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This article is about FareShare UK. For FareShare Australia, see FareShare (Australia).
FairShare logo.png
Motto Fighting hunger, tackling food waste.
Formation 2004
Type Charity
Focus Food waste in the United Kingdom, Food Poverty and Volunteering
Headquarters Unit 7 Deptford Trading Estate, Blackhorse Road, London SE8 5HY.
Over 2,489
Marcus Godinho
Website www.fareshare.org.uk

FareShare is a charity aimed at relieving food poverty and reducing food waste[1] in the UK. It does this by rescuing good quality surplus food that would otherwise have gone to waste and sending it to over 2000 charity and community groups across the United Kingdom.[2]

FareShare only redistributes food inside its best before and use by date; in 2015/16 they rescued 9,070 tonnes of food which would have otherwise gone to waste or landfill.[3] FareShare works with all sectors of the supply chain; producers, manufacturers and retailers. All of the major UK food retailers have encouraged their suppliers to work with FareShare to minimise food waste. FareShare has also run two successful food drives with both Sainsbury's and Tesco.[4]

FareShare contributed towards more than 18.3 million meals in 2015/16, which equates to feeding 211,565 people a week. This food is delivered to a broad range of grass root organisations all across the UK including homeless shelters, day centres, women’s refuge centres and children's breakfast clubs.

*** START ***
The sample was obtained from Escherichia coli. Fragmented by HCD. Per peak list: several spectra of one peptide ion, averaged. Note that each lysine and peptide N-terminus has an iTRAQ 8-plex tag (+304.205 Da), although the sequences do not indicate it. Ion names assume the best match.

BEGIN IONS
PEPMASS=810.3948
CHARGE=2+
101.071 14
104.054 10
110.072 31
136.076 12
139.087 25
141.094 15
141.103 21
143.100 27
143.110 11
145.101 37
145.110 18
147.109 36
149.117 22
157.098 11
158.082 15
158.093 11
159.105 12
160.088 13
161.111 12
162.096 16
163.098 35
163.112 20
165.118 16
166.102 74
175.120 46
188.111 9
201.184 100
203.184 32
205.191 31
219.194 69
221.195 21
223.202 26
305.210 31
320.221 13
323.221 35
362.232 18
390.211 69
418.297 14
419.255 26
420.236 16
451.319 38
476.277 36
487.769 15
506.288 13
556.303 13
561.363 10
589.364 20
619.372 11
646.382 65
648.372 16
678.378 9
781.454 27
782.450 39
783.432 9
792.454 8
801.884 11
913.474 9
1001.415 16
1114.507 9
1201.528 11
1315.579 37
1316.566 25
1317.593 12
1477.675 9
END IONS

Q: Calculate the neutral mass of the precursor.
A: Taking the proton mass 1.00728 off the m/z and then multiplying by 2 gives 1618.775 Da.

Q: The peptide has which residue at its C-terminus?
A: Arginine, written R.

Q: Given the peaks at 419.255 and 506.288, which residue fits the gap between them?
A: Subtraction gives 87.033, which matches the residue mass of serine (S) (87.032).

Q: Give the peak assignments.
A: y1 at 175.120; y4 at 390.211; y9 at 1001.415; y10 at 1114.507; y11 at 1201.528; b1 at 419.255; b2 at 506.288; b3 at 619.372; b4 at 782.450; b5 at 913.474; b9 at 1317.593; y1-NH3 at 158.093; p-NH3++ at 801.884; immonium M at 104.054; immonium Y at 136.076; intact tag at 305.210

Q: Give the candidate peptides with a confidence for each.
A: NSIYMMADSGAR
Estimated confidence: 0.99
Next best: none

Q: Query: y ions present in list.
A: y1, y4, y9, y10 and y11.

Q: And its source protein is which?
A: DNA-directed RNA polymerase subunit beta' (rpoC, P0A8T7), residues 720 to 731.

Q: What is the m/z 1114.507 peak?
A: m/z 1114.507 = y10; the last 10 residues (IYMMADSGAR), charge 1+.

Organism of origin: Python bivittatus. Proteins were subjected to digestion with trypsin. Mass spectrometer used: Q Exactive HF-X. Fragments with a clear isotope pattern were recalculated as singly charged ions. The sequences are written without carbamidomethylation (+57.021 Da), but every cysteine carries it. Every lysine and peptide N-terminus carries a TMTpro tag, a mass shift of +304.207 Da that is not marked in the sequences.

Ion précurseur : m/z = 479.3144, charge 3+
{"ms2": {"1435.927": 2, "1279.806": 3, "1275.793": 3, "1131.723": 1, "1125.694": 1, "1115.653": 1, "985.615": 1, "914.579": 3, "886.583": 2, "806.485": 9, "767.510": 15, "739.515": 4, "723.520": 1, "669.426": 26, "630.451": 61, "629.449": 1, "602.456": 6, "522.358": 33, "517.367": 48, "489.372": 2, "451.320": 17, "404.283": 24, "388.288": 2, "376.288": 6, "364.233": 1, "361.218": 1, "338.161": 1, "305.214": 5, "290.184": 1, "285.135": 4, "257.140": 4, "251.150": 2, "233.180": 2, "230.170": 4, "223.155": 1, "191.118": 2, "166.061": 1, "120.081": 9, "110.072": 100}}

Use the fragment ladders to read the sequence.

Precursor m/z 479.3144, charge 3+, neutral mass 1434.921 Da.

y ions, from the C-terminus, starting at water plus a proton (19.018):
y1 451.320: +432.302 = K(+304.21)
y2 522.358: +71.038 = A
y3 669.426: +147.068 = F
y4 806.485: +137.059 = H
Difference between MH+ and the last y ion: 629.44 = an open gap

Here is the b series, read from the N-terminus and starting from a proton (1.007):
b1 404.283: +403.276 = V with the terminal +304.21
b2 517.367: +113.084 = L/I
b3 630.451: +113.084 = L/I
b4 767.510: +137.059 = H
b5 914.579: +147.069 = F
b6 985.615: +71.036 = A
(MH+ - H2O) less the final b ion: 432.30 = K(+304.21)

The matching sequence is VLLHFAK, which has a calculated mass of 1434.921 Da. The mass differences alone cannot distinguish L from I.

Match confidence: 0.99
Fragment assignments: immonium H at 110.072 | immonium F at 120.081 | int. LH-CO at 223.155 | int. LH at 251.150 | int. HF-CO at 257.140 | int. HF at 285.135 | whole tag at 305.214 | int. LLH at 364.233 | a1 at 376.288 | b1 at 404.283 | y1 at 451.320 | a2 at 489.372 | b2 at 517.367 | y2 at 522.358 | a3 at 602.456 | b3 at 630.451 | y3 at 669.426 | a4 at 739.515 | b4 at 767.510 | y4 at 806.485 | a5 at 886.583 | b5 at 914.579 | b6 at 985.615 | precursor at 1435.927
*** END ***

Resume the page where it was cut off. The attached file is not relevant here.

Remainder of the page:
In 2010 the charity won "Britain's Most Admired Charity" at the Third Sector awards.[5]

See also[edit]


  1. ^ BBC Inside Out
  2. ^ Rayner, Jay (1 October 2011). "Poverty-stricken families join a lengthening queue for food handouts". The Observer. Retrieved 15 March 2016. 
  3. ^ Patrick Butler (2012-10-22). "Lobster bisque at the soup kitchen: how a charity is redistributing food". The Guardian. 
  4. ^ Greg Morgan (2012-09-27). "Food bank: We need more food to feed UK's hungry". The Daily Telegraph. Retrieved 2012-10-01. 
  5. ^ Donovan, Tristan (17 March 2010). "Britain's Most Admired Charities". Third Sector. Retrieved 15 March 2016. 

External links[edit]